Solidarity: Virtue or Vice?
What is group solidarity and is it always a virtue? This paper proposes a working analysis of the trait of group solidarity and argues that the trait of group solidarity is not always a virtue. It suggests that a group has the trait of solidarity to the extent that its members are disposed to: (1) share values, aims, or goals; (2) care about those values, aims, or goals; (3) act in accordance with those values, aims, or goals; (4) trust the testimony of other group members with respect to those values, aims, and goals; and (5) feel a sense of belonging to the group. It argues that the trait of group solidarity isn’t always a virtue. For the trait of solidarity to be a virtue, the group’s aims must be good (e.g., morally or epistemically), and the group must exercise good judgment, which reigns in excesses of the trait of solidarity. Without good judgment, too much solidarity can result in (or constitute) epistemic vices, e.g., mindless outsourcing, uncritical deference and conformity, self-silencing, and epistemic stagnation.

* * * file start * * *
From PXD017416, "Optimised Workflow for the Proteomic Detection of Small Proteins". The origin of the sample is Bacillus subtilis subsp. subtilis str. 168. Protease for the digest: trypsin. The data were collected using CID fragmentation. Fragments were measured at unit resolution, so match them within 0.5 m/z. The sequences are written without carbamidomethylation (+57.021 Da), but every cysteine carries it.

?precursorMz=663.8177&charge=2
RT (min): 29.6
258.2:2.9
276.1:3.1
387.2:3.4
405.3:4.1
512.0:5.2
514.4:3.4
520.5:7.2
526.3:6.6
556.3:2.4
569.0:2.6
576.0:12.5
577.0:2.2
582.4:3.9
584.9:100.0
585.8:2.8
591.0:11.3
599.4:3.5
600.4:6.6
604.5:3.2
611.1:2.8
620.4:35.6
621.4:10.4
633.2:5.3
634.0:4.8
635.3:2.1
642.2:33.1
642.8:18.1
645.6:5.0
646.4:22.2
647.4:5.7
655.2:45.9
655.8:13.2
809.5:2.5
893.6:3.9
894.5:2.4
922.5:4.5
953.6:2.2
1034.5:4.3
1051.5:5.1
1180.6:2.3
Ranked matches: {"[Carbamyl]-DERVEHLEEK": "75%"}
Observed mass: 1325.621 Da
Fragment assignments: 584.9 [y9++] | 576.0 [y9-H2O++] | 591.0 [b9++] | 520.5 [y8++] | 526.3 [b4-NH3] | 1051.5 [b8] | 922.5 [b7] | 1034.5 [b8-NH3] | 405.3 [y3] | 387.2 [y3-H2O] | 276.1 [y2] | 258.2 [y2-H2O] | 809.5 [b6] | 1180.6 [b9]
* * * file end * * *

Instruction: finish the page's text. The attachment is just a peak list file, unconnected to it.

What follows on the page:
Sponsored by SURC.